14. Apart from the terms of certain documents, which will be considered later, their Lordships feel no doubt that the decision of Blagden J. was correct. The result of Section 65 of the Indian Contract Act was that, as from September 3, 1939, each of the parties became bound to restore to the other any advantage which the restoring party had received under the contract of sale. In their Lordships' view, the custodian could not recover any sum in his action, as pleaded, unless he proved that the value of the 'advantage' which the appellants had received under the contract, i.e. of the machinery which had been delivered to them, was greater than the sum of 83,375 Reichmarks, that sum being admittedly an 'advantage' which the custodian had received under the contract Moreover, in their Lordships' view, the value of the machinery which was delivered to the appellants, for the purposes of Section 65 of the Act, must be taken to be the value of that machinery in India immediately after the contract had become void by reason of Section 65. In estimating that value, a Court would have to take into account the fact that the balance of the machinery contracted to be supplied could not be supplied from Germany, and the fact that the appellants could no longer have the services of a qualified erector sent from Germany and of the sellers' chief chemist. Further, the Court would have to consider the question whether or not the appellants were able to procure from other sources the balance of the machinery contracted to be sent from Germany, and, if so, at what price and within what period of time, and what quantity and quality of products could be produced by the plant so assembled.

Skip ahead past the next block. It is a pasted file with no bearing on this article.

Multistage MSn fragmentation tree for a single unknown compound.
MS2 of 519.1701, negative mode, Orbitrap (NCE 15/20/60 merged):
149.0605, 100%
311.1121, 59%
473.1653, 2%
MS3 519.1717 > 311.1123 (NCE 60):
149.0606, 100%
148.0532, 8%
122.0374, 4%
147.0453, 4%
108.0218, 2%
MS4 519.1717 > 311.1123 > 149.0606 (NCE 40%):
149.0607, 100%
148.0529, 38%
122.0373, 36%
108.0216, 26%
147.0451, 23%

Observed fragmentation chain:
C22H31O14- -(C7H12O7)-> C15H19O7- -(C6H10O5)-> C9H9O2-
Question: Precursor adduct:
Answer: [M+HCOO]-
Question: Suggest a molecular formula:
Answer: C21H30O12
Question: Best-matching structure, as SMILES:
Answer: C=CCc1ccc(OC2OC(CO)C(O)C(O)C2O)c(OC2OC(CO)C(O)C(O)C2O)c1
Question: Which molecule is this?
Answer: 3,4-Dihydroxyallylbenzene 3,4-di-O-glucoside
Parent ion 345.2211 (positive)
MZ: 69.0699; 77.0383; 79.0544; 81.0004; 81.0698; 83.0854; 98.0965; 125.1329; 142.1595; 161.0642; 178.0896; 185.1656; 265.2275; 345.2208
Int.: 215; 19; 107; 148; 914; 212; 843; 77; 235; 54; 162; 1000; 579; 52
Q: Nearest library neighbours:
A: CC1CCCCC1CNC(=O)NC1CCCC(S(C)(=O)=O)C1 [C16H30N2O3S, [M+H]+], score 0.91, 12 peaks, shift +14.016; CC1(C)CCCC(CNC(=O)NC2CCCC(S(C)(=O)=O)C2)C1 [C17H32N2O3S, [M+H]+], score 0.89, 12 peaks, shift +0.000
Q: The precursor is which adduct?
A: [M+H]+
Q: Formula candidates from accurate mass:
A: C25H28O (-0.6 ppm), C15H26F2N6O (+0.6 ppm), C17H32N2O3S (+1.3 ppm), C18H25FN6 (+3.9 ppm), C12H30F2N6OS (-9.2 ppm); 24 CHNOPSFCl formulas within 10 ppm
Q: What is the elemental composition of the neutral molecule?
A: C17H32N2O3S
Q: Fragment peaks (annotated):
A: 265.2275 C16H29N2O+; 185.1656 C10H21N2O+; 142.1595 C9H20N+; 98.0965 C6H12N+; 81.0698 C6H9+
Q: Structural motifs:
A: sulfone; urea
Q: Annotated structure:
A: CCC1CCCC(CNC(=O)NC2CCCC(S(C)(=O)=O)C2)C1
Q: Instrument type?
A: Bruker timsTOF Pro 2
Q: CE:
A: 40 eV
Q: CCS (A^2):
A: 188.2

15. In their Lordships' view the custodian failed to prove before Mr. Justice Blagden that the machinery delivered was worth more than 83,375 Reichmarks. The only witness called on behalf of the custodian was plainly not qualified by his experience to give expert evidence on the relevant question, and the learned Judge appears to have attached no importance to his evidence.